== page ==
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In the book by Lehalle and laruelle - "market microstructure in practice" -

"The trading activity of HFT updates limit orderbooks at a higher rate than the round trip for any non-colocated observer. The snapshot of the limit orderbooks you take into account to make decisions does not, in most cases, reflect the state of the book when your order actually reaches it... when the orderbook update frequency f is larger than two times the traveling time information (i.e. f > 1/(2τ)), the decision-making process does not use the proper information to decide where and how to route an order. "

However, we don't see this being used in any research paper as a threshold for market efficiency estimates. From the point of view of a market practitioner, there should be lower bound at which exchanges have to segment their market data feeds to a higher number - such that these feeds are usable by the participants.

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This is not exactly answer but comment's length was not enough.

When you do collocation, there are certain conditions in SLA that you could use as benchmark (e.g. max latency of 1millisec for data feed, 10millisec for order etc.), but if your model takes this into account it would be better to estimate it by yourself and get average instead of worst case scenario.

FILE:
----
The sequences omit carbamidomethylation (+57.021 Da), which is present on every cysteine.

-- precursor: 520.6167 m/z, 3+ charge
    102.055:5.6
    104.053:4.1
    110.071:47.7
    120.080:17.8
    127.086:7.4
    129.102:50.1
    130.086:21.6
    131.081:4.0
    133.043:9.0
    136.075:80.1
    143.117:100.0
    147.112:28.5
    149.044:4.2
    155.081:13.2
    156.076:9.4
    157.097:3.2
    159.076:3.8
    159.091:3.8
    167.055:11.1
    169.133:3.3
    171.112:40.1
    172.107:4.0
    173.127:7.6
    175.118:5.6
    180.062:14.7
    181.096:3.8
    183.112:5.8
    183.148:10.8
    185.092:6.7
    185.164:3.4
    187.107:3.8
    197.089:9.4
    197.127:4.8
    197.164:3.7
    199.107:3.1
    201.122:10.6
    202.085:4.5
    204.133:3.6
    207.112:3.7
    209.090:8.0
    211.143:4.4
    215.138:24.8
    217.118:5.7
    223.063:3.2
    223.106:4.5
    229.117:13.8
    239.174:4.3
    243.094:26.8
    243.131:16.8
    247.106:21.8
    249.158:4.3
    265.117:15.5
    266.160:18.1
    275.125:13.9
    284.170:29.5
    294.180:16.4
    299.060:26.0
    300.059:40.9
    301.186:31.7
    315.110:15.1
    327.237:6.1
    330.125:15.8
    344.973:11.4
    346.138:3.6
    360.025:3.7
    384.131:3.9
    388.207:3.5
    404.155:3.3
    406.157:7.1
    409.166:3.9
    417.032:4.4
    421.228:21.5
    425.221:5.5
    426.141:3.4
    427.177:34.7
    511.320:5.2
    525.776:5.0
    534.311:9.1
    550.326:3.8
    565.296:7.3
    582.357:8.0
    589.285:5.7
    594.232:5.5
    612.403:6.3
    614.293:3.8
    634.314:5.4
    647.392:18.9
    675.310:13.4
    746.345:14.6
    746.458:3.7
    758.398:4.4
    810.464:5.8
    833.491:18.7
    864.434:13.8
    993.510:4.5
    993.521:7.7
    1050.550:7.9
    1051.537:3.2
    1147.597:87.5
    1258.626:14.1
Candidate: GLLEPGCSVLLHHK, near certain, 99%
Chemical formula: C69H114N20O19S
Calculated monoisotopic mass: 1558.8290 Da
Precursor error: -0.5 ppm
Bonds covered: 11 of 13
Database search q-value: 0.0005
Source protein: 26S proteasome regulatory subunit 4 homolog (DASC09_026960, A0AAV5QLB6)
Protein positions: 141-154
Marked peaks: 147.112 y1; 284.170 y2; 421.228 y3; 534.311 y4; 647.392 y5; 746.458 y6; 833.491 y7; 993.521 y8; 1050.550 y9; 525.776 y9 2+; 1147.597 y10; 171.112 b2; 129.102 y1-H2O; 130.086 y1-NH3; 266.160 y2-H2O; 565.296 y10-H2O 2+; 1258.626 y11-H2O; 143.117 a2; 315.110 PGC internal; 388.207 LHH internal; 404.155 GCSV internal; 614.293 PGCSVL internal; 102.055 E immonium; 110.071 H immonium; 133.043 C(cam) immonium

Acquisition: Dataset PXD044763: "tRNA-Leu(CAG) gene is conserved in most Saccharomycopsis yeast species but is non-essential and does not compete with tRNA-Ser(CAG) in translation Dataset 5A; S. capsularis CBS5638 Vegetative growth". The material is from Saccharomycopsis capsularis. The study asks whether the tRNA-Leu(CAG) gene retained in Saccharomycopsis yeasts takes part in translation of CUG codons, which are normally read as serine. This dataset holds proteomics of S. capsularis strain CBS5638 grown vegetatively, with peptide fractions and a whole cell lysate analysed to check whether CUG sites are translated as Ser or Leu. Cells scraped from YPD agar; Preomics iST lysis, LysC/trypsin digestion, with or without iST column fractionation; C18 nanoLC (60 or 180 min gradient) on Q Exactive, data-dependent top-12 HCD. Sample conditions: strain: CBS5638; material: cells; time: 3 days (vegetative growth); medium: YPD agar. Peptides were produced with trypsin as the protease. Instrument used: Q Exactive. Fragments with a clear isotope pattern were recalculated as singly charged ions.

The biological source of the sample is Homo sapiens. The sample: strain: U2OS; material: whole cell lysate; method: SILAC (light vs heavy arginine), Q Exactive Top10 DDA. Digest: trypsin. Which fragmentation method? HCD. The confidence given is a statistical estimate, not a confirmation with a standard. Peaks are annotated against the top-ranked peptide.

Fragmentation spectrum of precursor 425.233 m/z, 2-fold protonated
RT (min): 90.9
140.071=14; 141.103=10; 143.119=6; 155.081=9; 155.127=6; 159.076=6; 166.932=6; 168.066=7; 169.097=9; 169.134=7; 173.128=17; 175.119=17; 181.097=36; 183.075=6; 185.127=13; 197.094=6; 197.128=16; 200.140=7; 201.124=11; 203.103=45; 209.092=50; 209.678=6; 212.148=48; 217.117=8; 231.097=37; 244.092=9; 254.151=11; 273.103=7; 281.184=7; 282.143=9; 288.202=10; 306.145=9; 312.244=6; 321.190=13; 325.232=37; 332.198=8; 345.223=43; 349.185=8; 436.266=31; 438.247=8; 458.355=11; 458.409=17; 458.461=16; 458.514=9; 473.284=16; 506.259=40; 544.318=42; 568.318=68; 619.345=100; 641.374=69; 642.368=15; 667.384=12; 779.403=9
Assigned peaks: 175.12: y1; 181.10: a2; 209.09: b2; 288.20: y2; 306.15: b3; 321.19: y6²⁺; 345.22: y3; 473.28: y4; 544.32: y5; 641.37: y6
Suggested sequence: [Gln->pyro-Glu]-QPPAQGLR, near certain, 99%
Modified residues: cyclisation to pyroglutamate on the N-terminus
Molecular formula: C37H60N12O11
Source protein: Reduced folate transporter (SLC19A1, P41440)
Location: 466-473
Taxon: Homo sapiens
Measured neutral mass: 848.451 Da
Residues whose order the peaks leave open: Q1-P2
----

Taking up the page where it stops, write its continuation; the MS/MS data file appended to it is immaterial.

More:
Exchanges/regulators regularly publish papers arguing why their rules/decisions improves market efficiency/fairness, but you can find papers that argue exactly the opposite. That makes it hard for the researcher to decide which side to pick.

In most situations/models latency increases the uncertainty (of whatever you are trying to do), and that is taken into account by some other factor. Almost every backtest engine I have worked with, has an option for fixed or bounded random latency and usually results are the same when you add/subtract 1 millisecond (apparently in real life orderbooks are not as dynamic in 1 millisecond most of the time).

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